Mosul, Iraq/Baghdad: Iraqi special forces battling ISIS reached the eastern bank of the Tigris river in Mosul on Sunday for the first time in a three-month, US-backed offensive to capture the city from militants, who still control its entire western half.
The terrorist group has claimed responsibility for attacks at two markets in Baghdad which killed 20 people, the latest in a spate of bombings which ISIS is resorting to as it comes under pressure in Mosul, its last major stronghold in Iraq.
Units of Iraq’s elite counter-terrorism service (CTS) have fought their way to the eastern bank of the Tigris, spokesman Sabah al-Numan said.
It was the first time Iraqi troops in the city itself have reached the river which bisects Mosul since the offensive to drive out ISIS was launched in October. Iraqi forces already control the Tigris to Mosul‘s south.
They are not expected to push across the river without first recapturing the rest of the eastern districts, all the bridges have been taken out of service by air strikes.
But reaching the eastern bank shows the accelerated pace of the latest Iraqi advance, which has made daily gains since restarting ten days ago.
Brett McGurk, Washington’s envoy to the US-led coalition backing the Iraqi offensive, said in a tweet that ISIS’s defenses in eastern Mosul were ‘showing signs of collapse’.
The CTS has spearheaded advances inside Mosul as part of a 100,000 strong force backed by US air power of Iraqi troops, Kurdish fighters and Shi’ite militias fighting the militants. After a period of stuttering advances in Mosul last month, Iraqi forces have gained momentum in a new push since around the start of the year.
CTS forces also clashed with ISIS fighters near a historic site in eastern Mosul, a senior commander said, in a bid to drive them out of more neighbourhoods.
“This morning CTS troops advanced in two directions towards the Baladiyat and Sukkar districts,” Lieutenant General Abdelwahab al-Saadi said.
“During the advance, Daesh (ISIS) tried to confront us from the historic hill,” he said, referring to an elevated area near the ruins of the ancient Assyrian city of Nineveh, east of the river and inside Mosul.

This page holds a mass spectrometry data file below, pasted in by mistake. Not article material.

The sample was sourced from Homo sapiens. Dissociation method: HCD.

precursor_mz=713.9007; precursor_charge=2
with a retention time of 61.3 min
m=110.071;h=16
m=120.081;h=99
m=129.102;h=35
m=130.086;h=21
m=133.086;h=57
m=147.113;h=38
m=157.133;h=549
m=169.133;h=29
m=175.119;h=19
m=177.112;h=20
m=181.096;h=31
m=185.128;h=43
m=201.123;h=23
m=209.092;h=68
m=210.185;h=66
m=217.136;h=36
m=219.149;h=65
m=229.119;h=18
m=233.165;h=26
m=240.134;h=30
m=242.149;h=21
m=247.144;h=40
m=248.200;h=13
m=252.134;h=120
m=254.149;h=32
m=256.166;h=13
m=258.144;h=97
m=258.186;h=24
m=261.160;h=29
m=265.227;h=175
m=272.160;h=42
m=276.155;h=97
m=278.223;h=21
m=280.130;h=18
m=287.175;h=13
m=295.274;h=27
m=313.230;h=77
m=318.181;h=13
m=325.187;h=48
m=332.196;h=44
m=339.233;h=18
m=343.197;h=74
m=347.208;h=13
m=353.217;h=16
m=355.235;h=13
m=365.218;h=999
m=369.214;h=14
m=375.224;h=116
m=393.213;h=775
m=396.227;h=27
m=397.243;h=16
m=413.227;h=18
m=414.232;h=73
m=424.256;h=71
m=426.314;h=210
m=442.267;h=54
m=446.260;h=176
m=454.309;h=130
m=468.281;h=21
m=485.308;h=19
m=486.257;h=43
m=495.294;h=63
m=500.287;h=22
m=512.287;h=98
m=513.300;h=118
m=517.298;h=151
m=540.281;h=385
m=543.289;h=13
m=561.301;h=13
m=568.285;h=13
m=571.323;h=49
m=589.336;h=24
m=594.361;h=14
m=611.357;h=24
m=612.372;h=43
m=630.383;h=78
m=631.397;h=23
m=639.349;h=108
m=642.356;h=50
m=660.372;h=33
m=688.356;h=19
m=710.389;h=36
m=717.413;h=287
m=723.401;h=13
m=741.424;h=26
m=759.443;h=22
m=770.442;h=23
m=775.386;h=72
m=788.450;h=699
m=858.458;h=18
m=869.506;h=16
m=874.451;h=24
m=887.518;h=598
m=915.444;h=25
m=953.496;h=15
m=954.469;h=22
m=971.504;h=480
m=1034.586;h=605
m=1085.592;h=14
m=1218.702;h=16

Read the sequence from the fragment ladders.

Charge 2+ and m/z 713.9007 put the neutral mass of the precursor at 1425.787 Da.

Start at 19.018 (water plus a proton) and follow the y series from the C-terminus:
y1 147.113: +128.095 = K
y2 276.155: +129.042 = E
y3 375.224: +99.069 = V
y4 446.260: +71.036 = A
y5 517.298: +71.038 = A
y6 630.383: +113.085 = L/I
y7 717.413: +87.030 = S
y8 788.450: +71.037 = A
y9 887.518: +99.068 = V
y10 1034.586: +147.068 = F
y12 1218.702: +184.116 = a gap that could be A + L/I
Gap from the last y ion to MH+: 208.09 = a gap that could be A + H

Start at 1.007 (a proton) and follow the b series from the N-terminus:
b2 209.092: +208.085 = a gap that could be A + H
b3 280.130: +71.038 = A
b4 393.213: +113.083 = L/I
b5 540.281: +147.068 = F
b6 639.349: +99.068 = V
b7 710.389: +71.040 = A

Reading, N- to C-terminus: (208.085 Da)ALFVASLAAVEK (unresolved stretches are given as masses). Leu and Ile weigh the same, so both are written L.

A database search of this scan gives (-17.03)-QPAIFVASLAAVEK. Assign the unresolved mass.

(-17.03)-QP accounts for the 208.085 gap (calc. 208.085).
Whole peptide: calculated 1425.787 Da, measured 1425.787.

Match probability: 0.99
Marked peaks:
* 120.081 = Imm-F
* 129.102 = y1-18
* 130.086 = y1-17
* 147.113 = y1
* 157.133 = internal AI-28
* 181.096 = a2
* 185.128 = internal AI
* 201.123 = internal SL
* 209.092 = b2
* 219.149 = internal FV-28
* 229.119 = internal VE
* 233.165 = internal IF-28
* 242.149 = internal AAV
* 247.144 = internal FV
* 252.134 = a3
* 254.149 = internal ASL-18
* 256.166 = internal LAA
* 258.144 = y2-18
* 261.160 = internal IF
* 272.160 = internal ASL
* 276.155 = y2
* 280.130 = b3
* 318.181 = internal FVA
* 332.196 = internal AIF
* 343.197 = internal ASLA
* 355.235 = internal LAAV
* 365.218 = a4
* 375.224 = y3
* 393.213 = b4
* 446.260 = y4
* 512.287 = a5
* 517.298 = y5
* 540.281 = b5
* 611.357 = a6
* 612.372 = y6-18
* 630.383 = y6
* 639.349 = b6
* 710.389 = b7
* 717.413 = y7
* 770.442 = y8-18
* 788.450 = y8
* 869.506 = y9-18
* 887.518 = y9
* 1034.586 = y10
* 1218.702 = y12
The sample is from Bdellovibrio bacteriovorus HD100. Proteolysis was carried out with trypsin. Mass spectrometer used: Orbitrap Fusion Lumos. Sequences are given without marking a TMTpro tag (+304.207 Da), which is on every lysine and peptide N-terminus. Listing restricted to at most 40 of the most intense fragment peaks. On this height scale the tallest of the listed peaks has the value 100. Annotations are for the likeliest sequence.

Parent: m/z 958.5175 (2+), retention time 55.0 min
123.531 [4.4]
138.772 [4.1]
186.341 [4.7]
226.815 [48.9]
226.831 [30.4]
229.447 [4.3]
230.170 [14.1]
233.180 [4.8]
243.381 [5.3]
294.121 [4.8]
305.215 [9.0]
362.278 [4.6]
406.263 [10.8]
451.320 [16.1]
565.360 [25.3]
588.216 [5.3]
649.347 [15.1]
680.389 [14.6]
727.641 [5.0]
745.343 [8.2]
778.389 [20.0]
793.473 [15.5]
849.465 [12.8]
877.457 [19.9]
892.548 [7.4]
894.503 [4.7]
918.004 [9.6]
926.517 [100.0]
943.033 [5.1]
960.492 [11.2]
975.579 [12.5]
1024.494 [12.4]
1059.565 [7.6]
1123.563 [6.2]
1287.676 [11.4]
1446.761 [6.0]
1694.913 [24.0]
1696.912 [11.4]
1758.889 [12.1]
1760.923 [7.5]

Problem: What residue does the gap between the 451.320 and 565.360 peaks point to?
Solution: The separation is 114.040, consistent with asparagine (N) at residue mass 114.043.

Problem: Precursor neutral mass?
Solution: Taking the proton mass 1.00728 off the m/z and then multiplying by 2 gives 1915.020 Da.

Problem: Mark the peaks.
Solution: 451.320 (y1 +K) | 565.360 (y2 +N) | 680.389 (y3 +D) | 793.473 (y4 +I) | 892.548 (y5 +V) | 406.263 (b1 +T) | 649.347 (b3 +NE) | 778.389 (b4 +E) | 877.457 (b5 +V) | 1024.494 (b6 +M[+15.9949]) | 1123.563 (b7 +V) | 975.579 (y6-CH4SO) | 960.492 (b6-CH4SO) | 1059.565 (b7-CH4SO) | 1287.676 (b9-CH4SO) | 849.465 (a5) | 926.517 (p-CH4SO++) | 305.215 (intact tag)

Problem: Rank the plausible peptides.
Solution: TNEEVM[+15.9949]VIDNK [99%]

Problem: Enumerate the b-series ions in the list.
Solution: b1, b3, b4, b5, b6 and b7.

Saadi said Iraqi forces and warplanes from the international coalition “dealt with” ISIS fighters positioned on the hill and dozens were killed.
A series of air strikes sent plumes of smoke into the sky as rockets fired by Iraqi forces whizzed through the air. Sustained bursts of gunfire around midday eased as night approached.
Hundreds of civilians fled their homes in nearby Muthanna as Iraqi forces recaptured the city in an unprecedented nighttime air strike raid, crossing a tributary of the Tigris via a makeshift bridge made from dirt.
Mohamed, a 35-year-old resident, said his family had locked themselves in their house for the past ten days to avoid being forced by ISIS to retreat deeper into the city. They walked about three km across the front lines on Sunday despite mortar fire from the retreating militants.
“There is no bridge, the bridge is destroyed. There is a dirt thing below the bridge. We transported our belongings and our women and our families,” said Mohamed.
Life in eastern districts recaptured from ISIS in recent weeks has regained a semblance of normalcy. Traffic wound through the streets just a few kilometres from heavy clashes and reopened grocery stores again dot block corners.
Government supplied electricity has been cut off many in areas but residents have begun using small generators. In some districts, they are cleaning the roads and rebuilding brick walls.
A hospital complex in the southeastern district of Wahda, which Iraqi forces recaptured a day earlier has suffered heavy damage due to a sustained coalition air strike and a fierce ISIS counter-attack a month ago.
Much of the facility is burned out, some parts mined with explosives left by the militants. Blood stains cover the wall of one room which soldiers said ISIS had used for executions.
In Baghdad, a suicide attacker killed 13 people when he drove an explosives-rigged car into vegetable market in the mainly Shi’ite populated eastern district of Jamila, police said. ISIS has claimed responsibility in an online statement, saying it had targeted a ‘gathering of Shi’ites’.
A few hours later, a suicide bomber wearing an explosive vest blew himself up at a market in another mostly Shi’ite district of Baladiyat, killing seven according to police and medical sources.
ISIS has claimed responsibility for this attack as well, according to the US-based SITE Intelligence Group.
More than 80 people have been killed in just over a week in attacks in Baghdad and other cities in Iraq.
Iraq’s Kurdish regional government said in a statement on Sunday that Kurdish and coalition forces killed an ISIS operative in a joint operation near the city of Kirkuk on January 5.
The operation took place in Hawija, the statement said. ISIS has a smaller presence in the area.